29 Nov 2016

The Hardy Tree - Through Passages Of Time

Reviewed by Shaun C. Rogan

Winter is drawing ever closer up here in the northern hemisphere and, as I take in the last of the late autumn light and stare blankly out of my north London window, I am being gently drawn into a brave old/new world by the never less than great Clay Pipe Records. This latest release is a singular piece of work, as the deeply beguiling music and accompanying striking art work is the creative outpouring of label supremo and polymath, Frances Castle, operating once more under the moniker of The Hardy Tree.

The beautiful floating soundscapes/sonic friezes found here are dreamily delivered in gently flickering, devotional vignettes that envelop and involve the listener with a warmth of spirit rarely found in such keenly conceptualised work. Every note is drawn out to maximise its lingering pictorial impact as time is stretched and manipulated with sound. As a whole work, "Through Passages Of Time" creates a blurring almost disorientating intimacy that is almost impossible to disengage from. Even if you wanted to.

The opening and instructively titled "Looking Down on London" sets the tone with its simple, almost musical box like structures, creating a lovely minor-key ballad with very effective use of vibes and mellotron. "The Peerless Pool" lopes ever so gently along with vintage synth washes and a mood that wouldn't be out of place on the best of the Ghost Box catalogue. "St John Horsleydown" and "Newport Market" echo with ghostly voices, underpinned once more by the most delicate of musical figures whilst "Baltic Wharf" groans with the sound of straining timbers in the tidal Thames before settling into the stateliest shanty I think I have ever heard. The latter benefits hugely from some lovely mournful viola playing by Left Outsides crew member and Plinth collaborator, Alison Cotton. 'Sluice House Tavern' is a lovely sonic tapestry; a beam of autumnal afternoon light through a lead-glass window, generating a hugely resplendent ambience for the listener. 'Near Windmill Bridge' is all analogue synth twists and gently soaring keys with a whispering drum machine in the background. "Cut Throat Lane" brings matters to a soul soothing end, a series of spirit voices ascending ever skyward on an endless journey back into the afterlife and on to who knows where.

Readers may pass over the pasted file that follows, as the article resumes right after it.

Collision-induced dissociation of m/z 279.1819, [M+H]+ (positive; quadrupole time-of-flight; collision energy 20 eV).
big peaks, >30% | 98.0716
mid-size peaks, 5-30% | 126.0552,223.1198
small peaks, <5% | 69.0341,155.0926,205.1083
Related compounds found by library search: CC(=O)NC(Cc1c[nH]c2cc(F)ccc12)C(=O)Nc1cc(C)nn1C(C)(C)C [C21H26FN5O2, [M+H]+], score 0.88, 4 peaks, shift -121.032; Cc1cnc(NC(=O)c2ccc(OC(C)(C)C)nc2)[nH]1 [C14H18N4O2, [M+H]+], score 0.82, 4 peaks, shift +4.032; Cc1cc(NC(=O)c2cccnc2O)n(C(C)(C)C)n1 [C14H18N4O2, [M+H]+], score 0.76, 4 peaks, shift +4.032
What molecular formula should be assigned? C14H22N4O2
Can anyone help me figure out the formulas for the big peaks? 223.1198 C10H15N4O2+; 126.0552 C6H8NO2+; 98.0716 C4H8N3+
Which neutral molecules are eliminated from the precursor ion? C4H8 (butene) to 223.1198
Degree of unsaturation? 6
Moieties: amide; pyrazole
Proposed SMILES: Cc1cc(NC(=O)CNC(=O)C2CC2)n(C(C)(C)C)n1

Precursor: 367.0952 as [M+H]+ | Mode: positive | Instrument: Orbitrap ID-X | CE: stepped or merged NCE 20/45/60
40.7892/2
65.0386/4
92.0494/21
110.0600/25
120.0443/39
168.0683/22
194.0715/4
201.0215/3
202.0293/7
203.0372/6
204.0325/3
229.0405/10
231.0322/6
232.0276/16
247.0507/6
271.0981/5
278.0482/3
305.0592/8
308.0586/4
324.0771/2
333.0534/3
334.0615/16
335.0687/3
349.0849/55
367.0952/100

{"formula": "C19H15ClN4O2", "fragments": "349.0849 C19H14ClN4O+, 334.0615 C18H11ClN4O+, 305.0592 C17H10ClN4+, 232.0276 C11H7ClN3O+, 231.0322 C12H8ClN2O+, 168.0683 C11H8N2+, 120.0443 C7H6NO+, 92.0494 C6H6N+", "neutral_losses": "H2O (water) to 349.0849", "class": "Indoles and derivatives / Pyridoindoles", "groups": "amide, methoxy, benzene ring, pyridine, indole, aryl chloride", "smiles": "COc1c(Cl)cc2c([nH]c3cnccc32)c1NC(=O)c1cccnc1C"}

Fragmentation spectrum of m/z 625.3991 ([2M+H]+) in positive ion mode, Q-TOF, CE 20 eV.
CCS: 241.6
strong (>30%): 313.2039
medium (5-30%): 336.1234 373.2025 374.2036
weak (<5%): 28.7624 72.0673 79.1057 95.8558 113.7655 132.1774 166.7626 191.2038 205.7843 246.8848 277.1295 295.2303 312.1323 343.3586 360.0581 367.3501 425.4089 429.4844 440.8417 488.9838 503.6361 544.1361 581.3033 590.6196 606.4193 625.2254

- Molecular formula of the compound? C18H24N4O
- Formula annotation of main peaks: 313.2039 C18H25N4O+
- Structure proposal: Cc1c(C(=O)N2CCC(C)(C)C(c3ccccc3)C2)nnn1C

On an instant level, "Through Passages Of Time" works as a highly accomplished musical travelogue, using a historical overview of a London lost to the diggers and the tower cranes as its guiding star and central concept. However, the longer you let these meditations seep into your being and colour your minds eye, the more you realise that what you are experiencing has far more depth and complexity. This record is more like a carefully constructed requiem for London featuring a series of spectral lullabies. The recurring musical devices and themes that link these pieces to create a whole environment for the listener to inhabit and explore draw strong comparison to those collected in any church hymn book. This is all no doubt deliberate as the real 'Hardy Tree', from which the project takes its name, has a strong ecclesiastical linkage that I will leave to those sufficiently intrigued to enlighten themselves with. The sense that every note on this record has weight and has been received from another dimension by its creator is all pervading. In these grooves The Hardy Tree, acting as curator or medium, is telling you something vital about your past lives in the hope that your present one will become enriched, kinder and more connected as a result. And if that sounds profound and heavy its because it is.

"Through Passages of Time" belongs to another (green) world and congratulations should go to Frances Castle for divining this wonderfully touching collection and successfully capturing it on tape. It's musical psycho-geography par excellence and probably the most human record you will hear all year. Get it while you can as, like much of the city it commemorates, I am sure it will be gone before you know it.

Available on limited vinyl from the label direct or a number of small but perfectly formed independent retailers.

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